From March 1979

Weary of all who came with words, words but no language
I make my way to the snow-covered island.
The untamed has no words.
The unwritten pages spread out on every side!
I come upon the tracks of deer in the snow.
Language but no words.

Thomas Transtromer (trans Robin Fulton)
Now isn't that rather beautiful?

Saturday, 7 April 2012

State Of The Nation

James Delingpole is by way of a lucid right wing nutter, that at least is how the liberal concensus would rather demean him. He rails against the anthropogenic global warming industry and against received economic wisdoms. One should, one is told, not be duped by his erudite blandishments. His sort is dangerous. The Boy Roberts is not so sure. We are, I trust you will agree, in a bit of a mess at the moment and you will have sussed by now that I am inclined to the view that certain received wisdoms have helped us on our way. Now Delingpole, as columnists are paid to do, goes a little too far on occasions but he never ever ever spouts drivel. Here's a sample of his eminent sense,
Until we can educate ourselves that, as Frederic Bastiat put it, 'Government is the great fiction through which everybody endeavours to live at the expense of everybody else', we will never get out of the ginormous heap of economic and sociopolitical ordure in which we find ourselves buried up to the neck.
I was painfully reminded of this when I saw some oaf of a teacher on television last night talking of her poverty and signally failing to comprehend that the nationalised education industry has degenerated into one run not for the benefit of the customer ('kids' as we must call them) nor even for its wider 'stakeholders' (that would be you and me by the way since we pay for it all) but for the convenience of its employees. If you want to see where this finishes then try dealing with our politically invulnerable but utterly bonkers National Health Service. Talk about the law of unintended consequences.

Enough. In a pub yesterday we had a vast and reasonably priced all-day breakfast and were charmingly greeted by a bit of local colour - Dai Davies, veteran of 267 fights (he told me this - never knocked out) and silver medallist at the 1970 Commonwealth Games, welterweight division. Dai was not entirely sober but neither odiously drunk. He told Sharon she was pretty so the man is a good judge. I dare say you will find him in the White Lion Bangor most days and I dare say he will talk to you. And the breakfast alone is worth the visit.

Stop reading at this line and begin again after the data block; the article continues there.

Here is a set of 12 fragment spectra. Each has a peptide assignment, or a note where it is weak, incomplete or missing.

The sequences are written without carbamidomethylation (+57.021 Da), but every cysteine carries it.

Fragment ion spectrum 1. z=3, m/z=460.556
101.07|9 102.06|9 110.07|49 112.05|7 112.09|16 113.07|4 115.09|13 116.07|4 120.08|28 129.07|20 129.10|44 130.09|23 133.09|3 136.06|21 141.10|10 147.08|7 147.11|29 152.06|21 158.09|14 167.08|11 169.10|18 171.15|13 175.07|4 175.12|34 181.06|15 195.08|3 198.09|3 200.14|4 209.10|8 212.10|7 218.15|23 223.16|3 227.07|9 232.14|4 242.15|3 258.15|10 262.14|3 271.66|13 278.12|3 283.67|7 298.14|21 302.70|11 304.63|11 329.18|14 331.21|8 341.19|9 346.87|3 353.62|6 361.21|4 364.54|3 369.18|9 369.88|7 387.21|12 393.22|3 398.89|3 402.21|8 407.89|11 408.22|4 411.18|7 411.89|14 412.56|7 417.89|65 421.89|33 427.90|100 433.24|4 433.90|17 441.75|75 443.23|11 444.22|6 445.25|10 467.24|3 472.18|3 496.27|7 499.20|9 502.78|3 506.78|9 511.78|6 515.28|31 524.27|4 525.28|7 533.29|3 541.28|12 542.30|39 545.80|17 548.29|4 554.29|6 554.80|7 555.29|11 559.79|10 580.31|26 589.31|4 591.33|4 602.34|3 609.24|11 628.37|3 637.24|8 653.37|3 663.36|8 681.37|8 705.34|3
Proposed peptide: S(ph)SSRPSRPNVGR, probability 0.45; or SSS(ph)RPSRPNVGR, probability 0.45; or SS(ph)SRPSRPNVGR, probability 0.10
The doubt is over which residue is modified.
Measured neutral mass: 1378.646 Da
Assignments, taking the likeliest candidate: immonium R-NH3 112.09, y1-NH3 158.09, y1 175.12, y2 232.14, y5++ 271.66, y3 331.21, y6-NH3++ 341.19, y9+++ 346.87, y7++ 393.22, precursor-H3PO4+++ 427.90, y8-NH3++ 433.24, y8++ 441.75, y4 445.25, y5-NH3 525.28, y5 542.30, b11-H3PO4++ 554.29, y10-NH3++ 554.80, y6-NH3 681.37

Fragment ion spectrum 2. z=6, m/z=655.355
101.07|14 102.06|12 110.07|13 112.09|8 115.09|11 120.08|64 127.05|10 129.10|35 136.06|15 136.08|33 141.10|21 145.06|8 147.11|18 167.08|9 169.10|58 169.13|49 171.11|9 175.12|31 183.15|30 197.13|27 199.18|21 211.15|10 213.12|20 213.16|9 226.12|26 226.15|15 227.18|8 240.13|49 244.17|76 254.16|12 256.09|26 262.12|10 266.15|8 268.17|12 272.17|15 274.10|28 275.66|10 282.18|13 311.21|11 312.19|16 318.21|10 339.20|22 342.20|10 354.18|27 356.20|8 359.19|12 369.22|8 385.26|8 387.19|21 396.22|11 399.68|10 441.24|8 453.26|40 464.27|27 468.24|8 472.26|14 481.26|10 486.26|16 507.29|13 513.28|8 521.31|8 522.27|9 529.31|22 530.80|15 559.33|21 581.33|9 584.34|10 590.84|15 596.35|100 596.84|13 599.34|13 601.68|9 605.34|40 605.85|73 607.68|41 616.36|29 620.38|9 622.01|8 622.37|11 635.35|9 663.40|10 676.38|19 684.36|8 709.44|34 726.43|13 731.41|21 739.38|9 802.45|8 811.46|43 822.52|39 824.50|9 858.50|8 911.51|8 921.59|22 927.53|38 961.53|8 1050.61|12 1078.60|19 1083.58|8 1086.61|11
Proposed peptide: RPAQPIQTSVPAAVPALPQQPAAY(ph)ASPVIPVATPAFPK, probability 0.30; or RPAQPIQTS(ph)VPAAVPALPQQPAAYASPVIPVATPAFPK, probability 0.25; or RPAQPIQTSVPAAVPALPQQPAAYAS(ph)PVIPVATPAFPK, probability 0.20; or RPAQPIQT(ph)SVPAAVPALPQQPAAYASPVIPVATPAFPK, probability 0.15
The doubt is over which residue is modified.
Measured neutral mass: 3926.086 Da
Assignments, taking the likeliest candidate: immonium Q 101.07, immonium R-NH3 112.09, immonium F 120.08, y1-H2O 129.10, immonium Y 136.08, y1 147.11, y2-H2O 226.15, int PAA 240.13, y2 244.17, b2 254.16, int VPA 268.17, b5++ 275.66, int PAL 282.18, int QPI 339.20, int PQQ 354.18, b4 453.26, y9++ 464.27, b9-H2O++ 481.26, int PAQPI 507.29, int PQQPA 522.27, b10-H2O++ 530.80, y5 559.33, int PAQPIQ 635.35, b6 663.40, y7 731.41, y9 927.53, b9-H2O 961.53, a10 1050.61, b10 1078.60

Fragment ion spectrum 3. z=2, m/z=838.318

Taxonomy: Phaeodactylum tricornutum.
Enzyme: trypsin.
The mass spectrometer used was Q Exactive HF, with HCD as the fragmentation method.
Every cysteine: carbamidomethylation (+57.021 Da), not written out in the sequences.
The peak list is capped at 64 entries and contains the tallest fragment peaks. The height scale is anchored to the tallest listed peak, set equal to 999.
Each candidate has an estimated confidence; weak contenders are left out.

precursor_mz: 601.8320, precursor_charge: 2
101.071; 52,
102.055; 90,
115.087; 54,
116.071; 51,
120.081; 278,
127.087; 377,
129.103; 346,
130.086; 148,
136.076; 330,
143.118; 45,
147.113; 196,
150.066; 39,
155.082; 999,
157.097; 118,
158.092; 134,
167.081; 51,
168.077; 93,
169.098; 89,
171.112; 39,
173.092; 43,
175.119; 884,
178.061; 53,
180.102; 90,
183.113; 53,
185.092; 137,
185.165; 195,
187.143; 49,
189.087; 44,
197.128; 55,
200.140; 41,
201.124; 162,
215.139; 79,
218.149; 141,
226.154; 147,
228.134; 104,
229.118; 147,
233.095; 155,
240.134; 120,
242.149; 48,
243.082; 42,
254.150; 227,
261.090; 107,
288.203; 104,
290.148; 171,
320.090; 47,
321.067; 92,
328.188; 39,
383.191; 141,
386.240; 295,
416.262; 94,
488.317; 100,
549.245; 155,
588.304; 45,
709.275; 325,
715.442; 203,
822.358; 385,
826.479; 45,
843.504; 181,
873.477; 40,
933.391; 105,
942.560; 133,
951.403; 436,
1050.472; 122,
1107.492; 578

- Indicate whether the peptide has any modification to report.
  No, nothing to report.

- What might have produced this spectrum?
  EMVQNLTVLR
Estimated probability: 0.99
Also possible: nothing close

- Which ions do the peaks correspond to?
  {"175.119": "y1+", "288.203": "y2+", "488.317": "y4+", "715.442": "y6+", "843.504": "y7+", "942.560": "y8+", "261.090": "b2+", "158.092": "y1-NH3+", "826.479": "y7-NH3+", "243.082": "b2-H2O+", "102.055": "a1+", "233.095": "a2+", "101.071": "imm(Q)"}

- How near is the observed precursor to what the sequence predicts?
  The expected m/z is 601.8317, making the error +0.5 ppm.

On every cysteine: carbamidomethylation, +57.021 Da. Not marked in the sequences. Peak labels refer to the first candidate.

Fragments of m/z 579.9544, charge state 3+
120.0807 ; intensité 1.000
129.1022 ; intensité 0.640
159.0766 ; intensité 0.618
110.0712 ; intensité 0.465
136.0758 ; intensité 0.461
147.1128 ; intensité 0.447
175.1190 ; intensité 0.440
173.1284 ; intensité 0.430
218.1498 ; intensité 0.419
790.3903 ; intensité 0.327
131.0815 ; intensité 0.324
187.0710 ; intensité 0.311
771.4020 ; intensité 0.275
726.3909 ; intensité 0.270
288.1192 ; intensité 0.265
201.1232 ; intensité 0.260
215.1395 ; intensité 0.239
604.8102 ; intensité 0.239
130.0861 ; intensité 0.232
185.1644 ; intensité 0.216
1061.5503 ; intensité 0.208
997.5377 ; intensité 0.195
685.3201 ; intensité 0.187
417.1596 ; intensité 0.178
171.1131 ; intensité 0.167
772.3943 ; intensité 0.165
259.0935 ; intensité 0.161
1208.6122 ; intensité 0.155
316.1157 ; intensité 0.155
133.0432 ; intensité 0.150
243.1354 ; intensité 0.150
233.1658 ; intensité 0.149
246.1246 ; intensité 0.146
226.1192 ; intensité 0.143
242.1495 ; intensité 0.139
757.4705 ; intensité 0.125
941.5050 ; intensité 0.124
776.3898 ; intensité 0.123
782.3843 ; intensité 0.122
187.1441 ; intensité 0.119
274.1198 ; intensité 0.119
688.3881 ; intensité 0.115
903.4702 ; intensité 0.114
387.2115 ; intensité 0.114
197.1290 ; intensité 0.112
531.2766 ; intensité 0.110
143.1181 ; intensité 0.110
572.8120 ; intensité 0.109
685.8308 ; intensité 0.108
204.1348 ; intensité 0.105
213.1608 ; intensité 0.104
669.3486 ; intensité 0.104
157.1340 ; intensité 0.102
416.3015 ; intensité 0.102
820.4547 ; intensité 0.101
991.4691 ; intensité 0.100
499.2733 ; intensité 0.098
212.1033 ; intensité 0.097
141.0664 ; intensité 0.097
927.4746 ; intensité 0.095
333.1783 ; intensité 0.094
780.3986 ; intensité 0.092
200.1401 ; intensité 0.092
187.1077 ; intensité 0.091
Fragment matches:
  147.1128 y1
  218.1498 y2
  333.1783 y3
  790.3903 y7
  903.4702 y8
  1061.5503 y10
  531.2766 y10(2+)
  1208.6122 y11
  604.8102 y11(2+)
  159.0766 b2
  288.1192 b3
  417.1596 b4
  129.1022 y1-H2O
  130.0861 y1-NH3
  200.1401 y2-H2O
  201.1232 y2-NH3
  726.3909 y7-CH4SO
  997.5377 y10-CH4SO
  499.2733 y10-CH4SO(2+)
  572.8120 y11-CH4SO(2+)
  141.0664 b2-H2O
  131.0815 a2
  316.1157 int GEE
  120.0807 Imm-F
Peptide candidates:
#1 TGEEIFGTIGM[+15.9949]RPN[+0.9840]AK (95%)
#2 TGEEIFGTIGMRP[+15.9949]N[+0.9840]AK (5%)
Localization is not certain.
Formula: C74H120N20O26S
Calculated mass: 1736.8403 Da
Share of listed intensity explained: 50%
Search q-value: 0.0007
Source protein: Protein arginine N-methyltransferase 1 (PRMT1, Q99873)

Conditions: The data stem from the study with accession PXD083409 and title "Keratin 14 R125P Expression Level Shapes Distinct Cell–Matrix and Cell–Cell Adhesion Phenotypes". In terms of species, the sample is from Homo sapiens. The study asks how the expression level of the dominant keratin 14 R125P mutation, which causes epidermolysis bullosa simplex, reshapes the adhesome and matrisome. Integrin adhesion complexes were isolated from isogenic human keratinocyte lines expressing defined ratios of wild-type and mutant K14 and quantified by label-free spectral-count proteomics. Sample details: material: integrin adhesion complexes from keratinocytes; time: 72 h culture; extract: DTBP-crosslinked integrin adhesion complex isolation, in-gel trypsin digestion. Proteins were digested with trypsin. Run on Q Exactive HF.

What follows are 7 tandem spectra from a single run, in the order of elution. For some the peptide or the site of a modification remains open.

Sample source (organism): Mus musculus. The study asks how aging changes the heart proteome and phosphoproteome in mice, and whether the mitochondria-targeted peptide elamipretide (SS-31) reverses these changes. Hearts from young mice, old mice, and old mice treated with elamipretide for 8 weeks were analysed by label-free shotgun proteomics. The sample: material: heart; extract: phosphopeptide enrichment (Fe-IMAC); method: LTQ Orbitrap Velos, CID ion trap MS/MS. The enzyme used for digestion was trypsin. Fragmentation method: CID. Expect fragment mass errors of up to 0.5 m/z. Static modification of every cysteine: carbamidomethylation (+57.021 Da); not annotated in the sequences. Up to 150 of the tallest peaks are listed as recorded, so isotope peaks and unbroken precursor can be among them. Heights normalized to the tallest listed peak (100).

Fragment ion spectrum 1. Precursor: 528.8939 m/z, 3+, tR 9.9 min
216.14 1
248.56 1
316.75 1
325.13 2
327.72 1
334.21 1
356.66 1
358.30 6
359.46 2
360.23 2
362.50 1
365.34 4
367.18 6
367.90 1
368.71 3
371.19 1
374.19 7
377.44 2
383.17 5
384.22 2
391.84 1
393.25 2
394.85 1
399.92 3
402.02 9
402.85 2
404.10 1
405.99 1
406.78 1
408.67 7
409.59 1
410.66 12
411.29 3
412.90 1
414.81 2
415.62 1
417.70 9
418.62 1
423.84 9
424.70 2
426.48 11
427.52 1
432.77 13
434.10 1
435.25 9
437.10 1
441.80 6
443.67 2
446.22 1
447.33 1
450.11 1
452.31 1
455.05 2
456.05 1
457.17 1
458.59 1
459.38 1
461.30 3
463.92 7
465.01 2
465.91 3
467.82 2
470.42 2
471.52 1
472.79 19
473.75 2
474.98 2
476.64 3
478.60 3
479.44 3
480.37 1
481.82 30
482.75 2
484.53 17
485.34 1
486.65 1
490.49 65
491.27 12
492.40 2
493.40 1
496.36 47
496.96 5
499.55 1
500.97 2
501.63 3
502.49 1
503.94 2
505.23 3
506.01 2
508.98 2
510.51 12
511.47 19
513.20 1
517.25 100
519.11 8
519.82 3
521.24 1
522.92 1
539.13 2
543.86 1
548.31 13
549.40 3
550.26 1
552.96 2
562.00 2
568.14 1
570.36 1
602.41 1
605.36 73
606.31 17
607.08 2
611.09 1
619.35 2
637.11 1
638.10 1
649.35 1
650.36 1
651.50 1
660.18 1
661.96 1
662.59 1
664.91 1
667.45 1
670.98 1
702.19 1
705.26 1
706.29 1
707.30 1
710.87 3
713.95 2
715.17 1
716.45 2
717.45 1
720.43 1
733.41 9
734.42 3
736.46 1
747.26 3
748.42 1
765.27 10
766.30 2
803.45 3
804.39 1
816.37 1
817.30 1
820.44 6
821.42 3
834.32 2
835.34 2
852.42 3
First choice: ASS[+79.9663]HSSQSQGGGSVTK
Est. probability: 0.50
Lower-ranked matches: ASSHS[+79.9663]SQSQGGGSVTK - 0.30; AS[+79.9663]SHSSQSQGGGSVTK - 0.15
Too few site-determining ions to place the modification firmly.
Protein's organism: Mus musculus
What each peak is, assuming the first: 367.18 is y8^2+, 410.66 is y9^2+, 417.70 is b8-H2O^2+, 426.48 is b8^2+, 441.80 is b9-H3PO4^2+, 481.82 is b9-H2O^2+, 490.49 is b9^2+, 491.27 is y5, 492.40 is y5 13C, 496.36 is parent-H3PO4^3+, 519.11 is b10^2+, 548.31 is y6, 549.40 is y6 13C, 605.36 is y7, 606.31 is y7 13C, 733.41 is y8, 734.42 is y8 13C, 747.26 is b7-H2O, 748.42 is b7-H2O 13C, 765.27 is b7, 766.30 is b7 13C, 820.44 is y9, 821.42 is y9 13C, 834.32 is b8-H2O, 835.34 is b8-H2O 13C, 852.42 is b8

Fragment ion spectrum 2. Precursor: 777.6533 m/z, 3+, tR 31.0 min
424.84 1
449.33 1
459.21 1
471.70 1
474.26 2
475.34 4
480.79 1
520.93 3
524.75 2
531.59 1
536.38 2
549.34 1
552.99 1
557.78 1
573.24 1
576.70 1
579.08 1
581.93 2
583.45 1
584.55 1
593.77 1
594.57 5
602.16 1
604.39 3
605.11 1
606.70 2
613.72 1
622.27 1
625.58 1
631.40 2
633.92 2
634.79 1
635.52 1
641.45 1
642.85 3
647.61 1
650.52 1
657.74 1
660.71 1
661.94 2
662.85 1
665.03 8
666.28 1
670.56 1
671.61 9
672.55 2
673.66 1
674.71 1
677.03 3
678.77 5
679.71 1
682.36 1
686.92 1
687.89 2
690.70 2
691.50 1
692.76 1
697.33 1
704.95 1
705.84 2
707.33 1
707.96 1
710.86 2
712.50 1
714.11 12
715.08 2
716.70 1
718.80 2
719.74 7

You might gather from this that the Roberts are Eastering at their coastal estate. The new floor looks marvellous (Karndean oak lookalike) and the new boiler is wondrously silent, something you notice if you knew the cacophony of the ancient model it replaced. I bought two designer tee shirts (RochaJohn Rocha since you ask) in Debenhams in Bangor and I had a pint of cider with my all-day breakfast, both of which acts felt allowably decadent. As I write this I am eating chocolate for breakfast. I am not drinking alcohol. Yet. I am going to have a second mug of decent coffee - which stimulant tastes markedly better when taken in view of the sea. Today we plan to go to Conwy. England appear to be in the process of redeeming themselves a little by winning a test match in Sri Lanka.

Last night we watched the Douglas Sirk melodrama All That Heaven Allows. I watched quite a bit of 50's melodrama during my not entirely happy term studying film last year and this is a real period piece, a type of film just not made any more. One does have to say that worse hands have been dealt to a man than looking like Rock Hudson. There is an intersting and worthwhile treatise to be written on the use of windows as framing devices in this film.  

An announcement to all our listeners. Iron Dave will not be partaking of an early season triathlon because of his rehearsal schedule. He has auditioned for and won the part of Egeus in the Lichfield Shakespeare in the Park Midsummer Night's Dream. This is not a major part but it is a thespian step forward for Iron Dave - details of the production at Shakespeare in the Park